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AIZIA**

3660 South Ocean Drive, Westin Diplomat  Hotel, Hollywood, 954-602 8347

 Waterside dining with flavorful fare, sophisticated presentation in a dramatic setting.

   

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by Jana Soeldner Danger
 
 
             Aizia, the upscale Asian restaurant formerly in the Westin Diplomat Hotel in Hollywood, has a new location, a new chef, and a new menu.
            Dramatic presentation is an important part of the dining experience orchestrated by Executive Chef Mauricio Gutierrez, who formerly served as Aizia’s sous chef after helping to develop and open Rivals, a more casual Diplomat eatery.
            Gutierrez studied culinary arts in London, and then returned to his native Colombia to become a commercial pilot. His passion for food lured him back to the restaurant business and the opening of a steak house.  In 2001, he moved to Florida and joined the Diplomat.
            Gutierrez believes the appearance of food is an important aspect of the dining experience. “Eating involves all your senses,” he says. “I like to combine different aromas, and use dramatic elements like fire and smoke for presentation. People like the visual part, but it’s taste that’s the main goal.”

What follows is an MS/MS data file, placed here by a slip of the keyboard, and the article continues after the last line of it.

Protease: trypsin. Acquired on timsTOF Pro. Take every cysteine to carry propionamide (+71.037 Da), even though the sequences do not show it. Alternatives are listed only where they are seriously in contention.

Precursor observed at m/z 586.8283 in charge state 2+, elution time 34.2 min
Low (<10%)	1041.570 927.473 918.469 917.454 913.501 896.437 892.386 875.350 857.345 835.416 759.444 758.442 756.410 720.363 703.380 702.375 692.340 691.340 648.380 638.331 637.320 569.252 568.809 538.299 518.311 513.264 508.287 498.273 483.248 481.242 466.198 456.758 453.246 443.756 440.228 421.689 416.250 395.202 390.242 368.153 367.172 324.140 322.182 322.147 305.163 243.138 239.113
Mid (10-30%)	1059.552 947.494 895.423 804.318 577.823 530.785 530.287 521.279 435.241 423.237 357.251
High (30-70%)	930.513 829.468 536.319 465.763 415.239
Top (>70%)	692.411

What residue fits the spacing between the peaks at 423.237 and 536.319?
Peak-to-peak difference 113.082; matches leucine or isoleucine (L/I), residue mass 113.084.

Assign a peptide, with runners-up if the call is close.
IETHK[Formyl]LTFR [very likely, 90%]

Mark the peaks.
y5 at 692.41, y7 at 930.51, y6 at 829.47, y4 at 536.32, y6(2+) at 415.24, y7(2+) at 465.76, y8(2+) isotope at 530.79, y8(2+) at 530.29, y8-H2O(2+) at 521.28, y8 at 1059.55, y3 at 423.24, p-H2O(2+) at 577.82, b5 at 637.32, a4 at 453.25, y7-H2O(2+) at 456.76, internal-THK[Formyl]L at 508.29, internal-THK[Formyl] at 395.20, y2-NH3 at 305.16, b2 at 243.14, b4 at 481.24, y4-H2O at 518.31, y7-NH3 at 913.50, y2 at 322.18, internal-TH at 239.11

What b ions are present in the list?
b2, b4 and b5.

Aizia moved from the main beachfront hotel to The Landings, a part of the Diplomat complex, but on the west side of A1A. It occupies the former site of Nikki Marina, a Penrod-managed sister to Nikki in South Beach; the Hollywood location apparently became a casualty of the recession.
            The indoor space has been redecorated with smoky charcoals and muted blacks, and illumined with softly dramatic, glowing amber and orange lighting. The long, curved bar at the front of the large room remains, and it continues to be a gathering place for young professionals.  The Nikki beds along the far wall meant for reclined dining have been swapped for tables with privacy curtains, so seating there can be intimate. In the main section of the dining room, hard-surface black tables topped with fat pillar candles are nicely spaced, and although the area is large, lighting and décor give it a cozy feel.
            The sprawling outdoor patio is a beautiful setting for alfresco dining. Tables on staggered elevations have views of the Intracoastal Watereway and passing boats, as well as a tall fountain that lends the soothing sounds of flowing water. A circular canopied bar on the main level remains virtually unchanged from the restaurant’s previous incarnation.
            Aizia’s menu is varied and interesting, and presentations are often theatrical. Everything except desserts is made on the premises (and even desserts are prepared at the main hotel just across A1A). A third of the menu is devoted to sushi, nigiri, and sashimi. Vegetarians will find a variety of selections designed to please them.
          The wine list is balanced, but wine is served in cheap banquet ware with lipped edges. Better glassware would be a positive addition to what is an otherwise sophisticated dining experience.
          Beverages also include a selection of sakis and teas, as well as the expected list of flavored martinis.
 
Appetizers